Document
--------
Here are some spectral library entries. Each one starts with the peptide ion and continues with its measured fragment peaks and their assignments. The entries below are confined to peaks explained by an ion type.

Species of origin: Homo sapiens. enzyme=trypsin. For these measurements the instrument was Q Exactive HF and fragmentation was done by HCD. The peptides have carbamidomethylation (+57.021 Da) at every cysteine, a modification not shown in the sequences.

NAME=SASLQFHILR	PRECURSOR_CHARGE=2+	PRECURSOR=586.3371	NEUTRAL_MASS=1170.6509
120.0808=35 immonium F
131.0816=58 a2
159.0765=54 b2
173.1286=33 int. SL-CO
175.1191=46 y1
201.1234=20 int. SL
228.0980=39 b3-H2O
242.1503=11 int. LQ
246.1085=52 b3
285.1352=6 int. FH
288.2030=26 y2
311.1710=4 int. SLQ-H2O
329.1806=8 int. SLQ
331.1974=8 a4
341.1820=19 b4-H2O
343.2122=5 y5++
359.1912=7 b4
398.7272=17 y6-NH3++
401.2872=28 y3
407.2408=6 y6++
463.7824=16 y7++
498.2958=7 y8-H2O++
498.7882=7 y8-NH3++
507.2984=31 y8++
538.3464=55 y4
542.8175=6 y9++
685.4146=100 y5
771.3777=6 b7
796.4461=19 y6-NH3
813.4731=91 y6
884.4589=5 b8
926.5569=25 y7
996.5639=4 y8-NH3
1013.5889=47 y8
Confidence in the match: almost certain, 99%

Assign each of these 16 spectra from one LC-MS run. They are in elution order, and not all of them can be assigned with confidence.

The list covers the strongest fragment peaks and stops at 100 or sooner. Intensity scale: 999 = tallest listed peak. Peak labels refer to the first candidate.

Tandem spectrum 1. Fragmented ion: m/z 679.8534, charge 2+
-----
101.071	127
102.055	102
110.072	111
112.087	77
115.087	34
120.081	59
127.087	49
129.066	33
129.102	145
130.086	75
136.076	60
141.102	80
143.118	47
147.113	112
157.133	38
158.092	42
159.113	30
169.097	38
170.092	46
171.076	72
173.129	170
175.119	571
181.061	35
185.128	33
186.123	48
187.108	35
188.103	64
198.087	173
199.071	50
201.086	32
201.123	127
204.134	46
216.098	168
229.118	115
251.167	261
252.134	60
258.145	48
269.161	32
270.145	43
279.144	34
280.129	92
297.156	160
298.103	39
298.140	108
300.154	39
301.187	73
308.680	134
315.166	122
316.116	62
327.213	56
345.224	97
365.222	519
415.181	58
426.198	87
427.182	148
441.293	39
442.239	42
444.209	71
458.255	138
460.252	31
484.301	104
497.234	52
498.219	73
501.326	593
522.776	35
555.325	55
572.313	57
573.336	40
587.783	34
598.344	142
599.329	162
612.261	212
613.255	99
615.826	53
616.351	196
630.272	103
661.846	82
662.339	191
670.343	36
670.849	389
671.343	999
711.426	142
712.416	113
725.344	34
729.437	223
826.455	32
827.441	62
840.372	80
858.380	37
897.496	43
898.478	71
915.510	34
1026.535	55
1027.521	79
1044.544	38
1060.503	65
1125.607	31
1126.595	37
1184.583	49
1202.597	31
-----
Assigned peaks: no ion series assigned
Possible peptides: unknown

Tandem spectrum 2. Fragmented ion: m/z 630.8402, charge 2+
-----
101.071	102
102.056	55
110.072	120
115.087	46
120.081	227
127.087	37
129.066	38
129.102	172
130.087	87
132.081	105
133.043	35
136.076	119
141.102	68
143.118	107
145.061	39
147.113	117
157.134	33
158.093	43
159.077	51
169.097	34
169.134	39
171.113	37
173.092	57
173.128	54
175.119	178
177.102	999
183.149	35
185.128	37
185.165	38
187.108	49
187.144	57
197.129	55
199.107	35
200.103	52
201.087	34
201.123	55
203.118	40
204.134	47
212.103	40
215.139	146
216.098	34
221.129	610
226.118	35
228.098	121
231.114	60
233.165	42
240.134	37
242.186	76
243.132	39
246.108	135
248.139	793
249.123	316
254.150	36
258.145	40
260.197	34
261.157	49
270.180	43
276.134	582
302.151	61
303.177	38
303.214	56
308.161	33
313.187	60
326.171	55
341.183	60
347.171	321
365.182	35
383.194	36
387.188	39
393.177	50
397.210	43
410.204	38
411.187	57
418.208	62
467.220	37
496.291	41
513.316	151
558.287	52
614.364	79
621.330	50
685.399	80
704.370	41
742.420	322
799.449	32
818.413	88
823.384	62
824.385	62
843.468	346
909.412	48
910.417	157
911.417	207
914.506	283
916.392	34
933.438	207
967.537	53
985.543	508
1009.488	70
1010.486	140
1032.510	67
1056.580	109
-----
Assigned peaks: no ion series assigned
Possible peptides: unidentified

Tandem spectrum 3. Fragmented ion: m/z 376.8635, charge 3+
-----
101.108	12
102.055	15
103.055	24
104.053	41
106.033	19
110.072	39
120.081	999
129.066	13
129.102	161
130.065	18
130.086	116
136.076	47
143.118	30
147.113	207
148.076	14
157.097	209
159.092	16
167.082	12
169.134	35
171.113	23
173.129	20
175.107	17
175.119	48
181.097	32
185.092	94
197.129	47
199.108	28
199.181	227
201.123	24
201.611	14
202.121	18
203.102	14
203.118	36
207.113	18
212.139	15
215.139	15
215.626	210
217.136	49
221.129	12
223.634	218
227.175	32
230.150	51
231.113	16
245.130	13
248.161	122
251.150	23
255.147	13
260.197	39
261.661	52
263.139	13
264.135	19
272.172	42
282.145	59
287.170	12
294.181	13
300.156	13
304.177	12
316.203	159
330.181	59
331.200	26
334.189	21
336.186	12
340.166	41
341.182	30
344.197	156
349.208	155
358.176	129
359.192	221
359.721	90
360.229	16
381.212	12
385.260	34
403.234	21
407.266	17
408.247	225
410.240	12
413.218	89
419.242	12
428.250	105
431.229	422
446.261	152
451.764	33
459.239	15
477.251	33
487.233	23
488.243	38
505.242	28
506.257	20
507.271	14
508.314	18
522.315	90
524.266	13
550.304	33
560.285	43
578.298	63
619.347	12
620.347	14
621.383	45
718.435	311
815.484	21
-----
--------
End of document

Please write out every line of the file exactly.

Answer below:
Here are some spectral library entries. Each one starts with the peptide ion and continues with its measured fragment peaks and their assignments. The entries below are confined to peaks explained by an ion type.

Species of origin: Homo sapiens. enzyme=trypsin. For these measurements the instrument was Q Exactive HF and fragmentation was done by HCD. The peptides have carbamidomethylation (+57.021 Da) at every cysteine, a modification not shown in the sequences.

NAME=SASLQFHILR	PRECURSOR_CHARGE=2+	PRECURSOR=586.3371	NEUTRAL_MASS=1170.6509
120.0808=35 immonium F
131.0816=58 a2
159.0765=54 b2
173.1286=33 int. SL-CO
175.1191=46 y1
201.1234=20 int. SL
228.0980=39 b3-H2O
242.1503=11 int. LQ
246.1085=52 b3
285.1352=6 int. FH
288.2030=26 y2
311.1710=4 int. SLQ-H2O
329.1806=8 int. SLQ
331.1974=8 a4
341.1820=19 b4-H2O
343.2122=5 y5++
359.1912=7 b4
398.7272=17 y6-NH3++
401.2872=28 y3
407.2408=6 y6++
463.7824=16 y7++
498.2958=7 y8-H2O++
498.7882=7 y8-NH3++
507.2984=31 y8++
538.3464=55 y4
542.8175=6 y9++
685.4146=100 y5
771.3777=6 b7
796.4461=19 y6-NH3
813.4731=91 y6
884.4589=5 b8
926.5569=25 y7
996.5639=4 y8-NH3
1013.5889=47 y8
Confidence in the match: almost certain, 99%

Assign each of these 16 spectra from one LC-MS run. They are in elution order, and not all of them can be assigned with confidence.

The list covers the strongest fragment peaks and stops at 100 or sooner. Intensity scale: 999 = tallest listed peak. Peak labels refer to the first candidate.

Tandem spectrum 1. Fragmented ion: m/z 679.8534, charge 2+
-----
101.071	127
102.055	102
110.072	111
112.087	77
115.087	34
120.081	59
127.087	49
129.066	33
129.102	145
130.086	75
136.076	60
141.102	80
143.118	47
147.113	112
157.133	38
158.092	42
159.113	30
169.097	38
170.092	46
171.076	72
173.129	170
175.119	571
181.061	35
185.128	33
186.123	48
187.108	35
188.103	64
198.087	173
199.071	50
201.086	32
201.123	127
204.134	46
216.098	168
229.118	115
251.167	261
252.134	60
258.145	48
269.161	32
270.145	43
279.144	34
280.129	92
297.156	160
298.103	39
298.140	108
300.154	39
301.187	73
308.680	134
315.166	122
316.116	62
327.213	56
345.224	97
365.222	519
415.181	58
426.198	87
427.182	148
441.293	39
442.239	42
444.209	71
458.255	138
460.252	31
484.301	104
497.234	52
498.219	73
501.326	593
522.776	35
555.325	55
572.313	57
573.336	40
587.783	34
598.344	142
599.329	162
612.261	212
613.255	99
615.826	53
616.351	196
630.272	103
661.846	82
662.339	191
670.343	36
670.849	389
671.343	999
711.426	142
712.416	113
725.344	34
729.437	223
826.455	32
827.441	62
840.372	80
858.380	37
897.496	43
898.478	71
915.510	34
1026.535	55
1027.521	79
1044.544	38
1060.503	65
1125.607	31
1126.595	37
1184.583	49
1202.597	31
-----
Assigned peaks: no ion series assigned
Possible peptides: unknown

Tandem spectrum 2. Fragmented ion: m/z 630.8402, charge 2+
-----
101.071	102
102.056	55
110.072	120
115.087	46
120.081	227
127.087	37
129.066	38
129.102	172
130.087	87
132.081	105
133.043	35
136.076	119
141.102	68
143.118	107
145.061	39
147.113	117
157.134	33
158.093	43
159.077	51
169.097	34
169.134	39
171.113	37
173.092	57
173.128	54
175.119	178
177.102	999
183.149	35
185.128	37
185.165	38
187.108	49
187.144	57
197.129	55
199.107	35
200.103	52
201.087	34
201.123	55
203.118	40
204.134	47
212.103	40
215.139	146
216.098	34
221.129	610
226.118	35
228.098	121
231.114	60
233.165	42
240.134	37
242.186	76
243.132	39
246.108	135
248.139	793
249.123	316
254.150	36
258.145	40
260.197	34
261.157	49
270.180	43
276.134	582
302.151	61
303.177	38
303.214	56
308.161	33
313.187	60
326.171	55
341.183	60
347.171	321
365.182	35
383.194	36
387.188	39
393.177	50
397.210	43
410.204	38
411.187	57
418.208	62
467.220	37
496.291	41
513.316	151
558.287	52
614.364	79
621.330	50
685.399	80
704.370	41
742.420	322
799.449	32
818.413	88
823.384	62
824.385	62
843.468	346
909.412	48
910.417	157
911.417	207
914.506	283
916.392	34
933.438	207
967.537	53
985.543	508
1009.488	70
1010.486	140
1032.510	67
1056.580	109
-----
Assigned peaks: no ion series assigned
Possible peptides: unidentified

Tandem spectrum 3. Fragmented ion: m/z 376.8635, charge 3+
-----
101.108	12
102.055	15
103.055	24
104.053	41
106.033	19
110.072	39
120.081	999
129.066	13
129.102	161
130.065	18
130.086	116
136.076	47
143.118	30
147.113	207
148.076	14
157.097	209
159.092	16
167.082	12
169.134	35
171.113	23
173.129	20
175.107	17
175.119	48
181.097	32
185.092	94
197.129	47
199.108	28
199.181	227
201.123	24
201.611	14
202.121	18
203.102	14
203.118	36
207.113	18
212.139	15
215.139	15
215.626	210
217.136	49
221.129	12
223.634	218
227.175	32
230.150	51
231.113	16
245.130	13
248.161	122
251.150	23
255.147	13
260.197	39
261.661	52
263.139	13
264.135	19
272.172	42
282.145	59
287.170	12
294.181	13
300.156	13
304.177	12
316.203	159
330.181	59
331.200	26
334.189	21
336.186	12
340.166	41
341.182	30
344.197	156
349.208	155
358.176	129
359.192	221
359.721	90
360.229	16
381.212	12
385.260	34
403.234	21
407.266	17
408.247	225
410.240	12
413.218	89
419.242	12
428.250	105
431.229	422
446.261	152
451.764	33
459.239	15
477.251	33
487.233	23
488.243	38
505.242	28
506.257	20
507.271	14
508.314	18
522.315	90
524.266	13
550.304	33
560.285	43
578.298	63
619.347	12
620.347	14
621.383	45
718.435	311
815.484	21
-----